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Activating THC in oil?

Discussion in 'Weed Edibles' started by peacelovep0t, Jan 2, 2013.

  1. I read somewhere that putting hash in coconut oil is enough to activate the THC for consumption. Like no heat required. So theoretically according to this I could put iso hash in coconut oil and then into caplets to swallow and get high. Is this true? Is there any science behind this?

    Sorry if this is Incredibly ignorant sounding.
  2. #2 Carl Weathers, Jan 2, 2013
    Last edited: Jan 2, 2013
    First time I've heard of it. Coconut oil is just another oil that's high in saturated fat, and nothing that I'm aware of makes it able to activate THC on its own steam.

    You might have heard that it's good for oral THC absorption?
  3. Fat and alcohol can on their own, you can make cannapeanut butter or green dragon simply by letting it sit long enough and letting the alcohol or fat leach the thc out of the plant material. I have heard coconut oil is one of the highest fat contents of oils so I could see the thc in hash oil being leached out very quickly, probably even better if you just dropped some in some everclear. But don't quote me on this.
  4. Yes you're absolutely right. But the 'activation' requires decarboxylation of the acid. This does occur spontaneously but over a long period of time, hence why heating it up is generally necessary in the preparation of edibles.
  5. But wouldn't the process happen exponentially faster with hash oil since the thc is already bound to another material and because the extra time that it takes to leach the thc from the plant material is eliminated.
  6. And correct me if I'm wrong but I was under the impression that decarbing was only to turn the thca into thc, and the reason for the actual cooking not the decarb cooking was simply to bind it to the fat quicker.
  7. To the best of my knowledge, decarboxylation proceeds at a rate irrespective of whether the THCA is bound to plant matter or leached into oil. You're welcome to put your theory to practice, but I think it would be a safer bet to just cook it and ensure maximum conversion of the acid to THC.

    Yes, decarbing is the process of THCA --> THC. However like I said, that is slow at room temperature, and fast at elevated temperature hence the cooking. What you're saying is no doubt true also.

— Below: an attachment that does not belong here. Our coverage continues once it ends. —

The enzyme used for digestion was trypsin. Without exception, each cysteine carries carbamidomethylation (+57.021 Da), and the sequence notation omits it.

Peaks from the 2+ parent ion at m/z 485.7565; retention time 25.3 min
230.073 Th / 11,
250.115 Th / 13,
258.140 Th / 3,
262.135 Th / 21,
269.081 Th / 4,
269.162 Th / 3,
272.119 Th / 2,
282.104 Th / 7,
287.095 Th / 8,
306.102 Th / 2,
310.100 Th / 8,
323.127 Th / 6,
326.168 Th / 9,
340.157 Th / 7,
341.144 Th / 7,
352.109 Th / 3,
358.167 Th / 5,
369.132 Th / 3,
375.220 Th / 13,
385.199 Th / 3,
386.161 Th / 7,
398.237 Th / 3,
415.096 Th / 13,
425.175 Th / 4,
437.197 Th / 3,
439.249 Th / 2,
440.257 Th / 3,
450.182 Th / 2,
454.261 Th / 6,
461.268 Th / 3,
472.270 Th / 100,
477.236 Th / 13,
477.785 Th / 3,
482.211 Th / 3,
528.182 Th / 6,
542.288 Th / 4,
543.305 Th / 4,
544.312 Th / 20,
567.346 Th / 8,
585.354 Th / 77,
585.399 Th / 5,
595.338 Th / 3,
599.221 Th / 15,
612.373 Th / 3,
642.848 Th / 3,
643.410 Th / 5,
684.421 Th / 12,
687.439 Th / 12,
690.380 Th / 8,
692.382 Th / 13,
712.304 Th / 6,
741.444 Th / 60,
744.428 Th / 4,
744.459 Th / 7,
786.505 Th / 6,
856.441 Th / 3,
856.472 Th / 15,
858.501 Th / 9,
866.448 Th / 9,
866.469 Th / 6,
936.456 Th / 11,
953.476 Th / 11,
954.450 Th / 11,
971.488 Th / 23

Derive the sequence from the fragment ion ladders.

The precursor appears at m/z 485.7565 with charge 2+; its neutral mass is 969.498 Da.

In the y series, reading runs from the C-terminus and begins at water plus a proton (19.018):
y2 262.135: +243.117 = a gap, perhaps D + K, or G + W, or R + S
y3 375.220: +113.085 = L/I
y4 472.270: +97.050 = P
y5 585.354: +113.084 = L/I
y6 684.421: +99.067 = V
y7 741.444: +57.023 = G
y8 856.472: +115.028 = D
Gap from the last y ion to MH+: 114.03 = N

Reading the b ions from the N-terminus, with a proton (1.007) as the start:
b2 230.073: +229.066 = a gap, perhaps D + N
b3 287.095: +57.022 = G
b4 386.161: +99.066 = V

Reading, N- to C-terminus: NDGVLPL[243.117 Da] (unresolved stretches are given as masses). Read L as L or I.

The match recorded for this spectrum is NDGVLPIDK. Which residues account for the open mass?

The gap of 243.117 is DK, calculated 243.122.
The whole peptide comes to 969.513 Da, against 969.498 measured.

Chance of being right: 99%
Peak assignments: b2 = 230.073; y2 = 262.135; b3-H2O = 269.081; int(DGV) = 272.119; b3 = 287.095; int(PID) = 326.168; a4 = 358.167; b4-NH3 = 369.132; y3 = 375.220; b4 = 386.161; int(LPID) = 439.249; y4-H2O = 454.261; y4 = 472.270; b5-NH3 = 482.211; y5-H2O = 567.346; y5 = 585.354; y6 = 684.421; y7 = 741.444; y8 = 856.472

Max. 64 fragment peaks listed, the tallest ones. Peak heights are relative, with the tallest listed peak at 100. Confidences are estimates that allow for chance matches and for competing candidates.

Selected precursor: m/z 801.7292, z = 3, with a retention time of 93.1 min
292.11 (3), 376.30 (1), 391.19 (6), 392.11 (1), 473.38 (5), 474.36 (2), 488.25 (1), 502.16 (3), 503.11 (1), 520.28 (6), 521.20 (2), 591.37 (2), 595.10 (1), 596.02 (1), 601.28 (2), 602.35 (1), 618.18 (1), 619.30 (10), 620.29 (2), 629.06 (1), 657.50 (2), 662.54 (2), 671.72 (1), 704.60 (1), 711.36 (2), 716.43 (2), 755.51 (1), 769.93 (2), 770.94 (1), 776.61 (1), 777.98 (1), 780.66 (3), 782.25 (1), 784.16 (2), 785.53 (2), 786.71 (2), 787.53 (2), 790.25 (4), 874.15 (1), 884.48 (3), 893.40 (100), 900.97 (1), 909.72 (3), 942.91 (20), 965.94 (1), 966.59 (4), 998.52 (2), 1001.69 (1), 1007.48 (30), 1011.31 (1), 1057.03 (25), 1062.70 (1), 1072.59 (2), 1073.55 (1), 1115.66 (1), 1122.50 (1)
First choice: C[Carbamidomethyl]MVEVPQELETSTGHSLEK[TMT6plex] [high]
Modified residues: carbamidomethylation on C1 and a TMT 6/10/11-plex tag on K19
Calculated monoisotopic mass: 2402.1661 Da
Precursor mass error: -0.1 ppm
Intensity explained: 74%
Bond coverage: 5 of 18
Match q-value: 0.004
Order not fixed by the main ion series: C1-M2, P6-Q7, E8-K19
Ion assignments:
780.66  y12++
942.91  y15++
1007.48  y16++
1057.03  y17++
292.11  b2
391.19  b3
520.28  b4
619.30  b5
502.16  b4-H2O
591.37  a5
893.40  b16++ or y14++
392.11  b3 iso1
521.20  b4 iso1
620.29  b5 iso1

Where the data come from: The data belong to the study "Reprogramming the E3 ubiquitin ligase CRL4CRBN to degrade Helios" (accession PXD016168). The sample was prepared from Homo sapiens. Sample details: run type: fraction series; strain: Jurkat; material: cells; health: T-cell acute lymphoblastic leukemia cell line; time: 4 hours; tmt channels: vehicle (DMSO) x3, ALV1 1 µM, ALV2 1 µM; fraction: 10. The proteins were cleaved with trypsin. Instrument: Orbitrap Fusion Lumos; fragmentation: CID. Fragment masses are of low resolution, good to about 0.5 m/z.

8. Do it for science!!!! It's only a bit of oil
  9. I may actually try it out tomorrow and report back.
  10. Yeah no harm in losing like $10 worth of oil and if it works you have a great liquid edible

  11. You won't be reporting back for several weeks, to several months. That's how the no-heat extraction works. Time.

    We have a few hundred threads on this, and it's why we have so much dosage discrepancy and why we see so many failed edible stories (even WITH heat); because processing matters!

    And that being said, that's just extraction. If you don't decarb and activate before you begin, you will eventually wind up with bioavailable, but primarily INACTIVE, cannabinoids, long before you achieve activation which SLOWS DOWN ON EXPOSURE TO OIL AND PROTECTION FROM AIR! :eek:

    If you want active oil, but with absolutely no heat or pre-decarboxylation, you'll need to be patient for several months before you reach something just -close- to what a properly heated oil can give you in a single day. :)

    Hope this helps clear things up! :wave:
  12. Definitely thanks!
  13. I feel just a little ignored in all of this :(
  14. Did you type in the activation code in your email yet?
  15. Haha well because the other guy said it much more scientifically and such things
  16. Don't! I've weighed in both sides of the argument and I guess I might as well decarb before making caplets :D
  17. Kinda what happens when Bks drops that kinda knowledge bomb.

    I still read your replies. All spot on mate.
  18. Question: